No. 159. Moose Lake, Minn., Oct. 26, 1906.

Can a Ruhmkoff induction coil be used with a jump-spark gasoline engine with good results, and what should be the rated spark far a small 3-h. p. engine.

C. A. J

This inquiry is quite fully answered elsewhere in this issue, in the chapter on " Gasoline Engines." The ordinary coil sold for sparking purposes for jump spark ignition should give a fat spark of from 3/8 to 1/2 in. long when operated with four new dry cells of battery.

No. 160. Asheboro, N. C, Oct. 9, 1906.

Is gasoline vapor lighter or heavier than air? Where should the igniter be placed on a vertical gasoline engine. Does the charge of air and gas have to be taken into the cylinder of an engine before it will gnite.

W. C. A

Gasoline vapor is heavier thon air. Because of this fact the ventilation of boats and shops having engines using this fuel must be carefully attended to. A leaky feed pipe In a boat or building will allow an explosive vapor to accumulate in any enclosed place, and when the odor of such vapor is noticed, no flame should be allowed in the neighbrhood until after a strong current of air has circulated long enough to ensure the absence of danger.

Read the chapters recently published on " Gasoline Engines " for information about igniters.

The power of a gas engine is largely dependent upon the compression of the explosive vapor previous to ignition. Without compression, no useful work could be obtained from an ordinary gas or gasoline engine. Toy gas engines are made which, withont compressing the charge, revolve at a high speed, but develop little or no power.

No. 161. Belmont, Mass, Oct. 23, 1906.

Will you please give the B. & S. gauge numbers for the primary and secondary wire for the 1 1/2 and 3 in. spark coils described in the October, 1905 number.

I have a standard pony relay wound to a resistance 20 ohms. Would it be suitable for wireless work if rewound for a higher resistance?

What size of wire would be required to give a resistance of about 100 or 125 ohms? J. H. P.

For the primary winding of a 1 1/2 in. spark coil, the No. 16 B. W. G. may be replaced with No. 14 B. & S. G., and for the 3 in. coil the No. 14 B. W. G. with No. 12 B. & S. gauge, these numbers being sufficiently approximate to answer. For the secondary winding use No. 36 B. & S. gauge for general eqperimentnl work, and No. 34 gauge for a coil for wireless work, using about one-quarter more wire and making a larger coil in the latter case.

A " standard " relay is a full size instrument; a pony relay is smaller. Fifty feet of No. 36 copper wire gives 20 ohms resistance, which would have to be replaced with 200 ft. of the same gauge to give 100 ohms or 250 ft. to give 120 ohms. This is the- quantity for both coils of the relay, each coil having one-half the wire. No. 38 gauge has 1 ohm resistance for each l 2/8- ft. It will probably be necessary to use single silk covered wire to rewind to the higher resistance, owing to the limited space.

No. 162. Marion, III.,Nov. 13, 1906.

With an air wire, the top above all obstructions, and using a coherer receiver and a 1-inch spark coil, will a wireless outfit work about 6 miles?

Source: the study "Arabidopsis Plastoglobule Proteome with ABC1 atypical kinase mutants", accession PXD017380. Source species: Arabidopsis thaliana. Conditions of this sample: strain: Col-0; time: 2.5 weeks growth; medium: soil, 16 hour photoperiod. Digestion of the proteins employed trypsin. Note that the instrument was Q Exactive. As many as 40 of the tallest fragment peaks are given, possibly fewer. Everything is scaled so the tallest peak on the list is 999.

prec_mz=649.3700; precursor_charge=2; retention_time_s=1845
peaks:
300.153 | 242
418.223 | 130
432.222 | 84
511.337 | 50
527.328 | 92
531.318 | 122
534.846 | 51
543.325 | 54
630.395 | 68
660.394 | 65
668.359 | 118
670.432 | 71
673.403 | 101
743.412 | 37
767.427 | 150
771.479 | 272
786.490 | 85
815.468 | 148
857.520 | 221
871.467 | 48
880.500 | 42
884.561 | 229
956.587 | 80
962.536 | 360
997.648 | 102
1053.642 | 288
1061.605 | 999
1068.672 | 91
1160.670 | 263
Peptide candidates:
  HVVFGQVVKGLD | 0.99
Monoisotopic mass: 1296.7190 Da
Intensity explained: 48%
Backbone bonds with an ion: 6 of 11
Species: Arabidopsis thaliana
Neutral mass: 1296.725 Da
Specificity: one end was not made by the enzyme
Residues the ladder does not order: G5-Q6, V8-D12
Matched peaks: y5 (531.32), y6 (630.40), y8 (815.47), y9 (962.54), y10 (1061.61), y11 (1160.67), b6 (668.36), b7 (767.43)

Where can I buy the platinum wire sealed in a tube, as described in the June, '06 number, for use in wireless telegraphy?

Will a 2-inch spark coil operate an X-ray tube successfully? O. L.

The statement has been repeatedly made in this column that no reliable estimate can be made of the distance a wireless outfit will operate successfully. The conditions vary so greatly that actual tests are necessary to determine the capacity and power of such instruments. It is extremely doubtful if the sizes of the instruments you give, have sufficient capacity for even half the distance you state.

You will leave to make up the receiver described in the June, '06, number.

A coil giving a fat 4-inch spark in about the smallest that can used for X-ray work and even with a coil of that size the tube must be a small one. A 6 or 8-inch spark coil is ordinarily used. A 4-inch coil in series with a Tesla coil, will give much better results than the 4-inch eoil alone.

No. 163. Mosgrove, Pa., Nov. 20, 1906

Will you please advise me if there is any danger of lightning coming in over an " aerial " wire of a wireless telegraph outfit and damaging the instruments.

L. O. H. Every aerial wire should be fitted with a lightning arrester and ground as described in the Nov. '05 number of this magazine. If not so protected the instruments, even if any trace of them could be found after a "burn out " by lightning, would be of no value.

No. 164. Carmine, Tex. Nov. 16, 1906.

How many feet and what gauge wire is used in winding a 20-ohm telegraph sounder?

How many dry batteries should be used to operate a 1-inch spark coil? R. A.

See answer to No. in this 161 column. Five or six dry cells should be sufficient to run a 1-inch spark coil of ordinary construction. With a suitable primary winding as many as eight cells may be used.

Blanks for nickels for coinage cost 14 cents a hundred, and blanks for cents cost 7 3-10 cents a hundred. They are sent to the mint in Philadelphia, where all minor coins are made, and each one is struck with the design that gives to it commercial standing.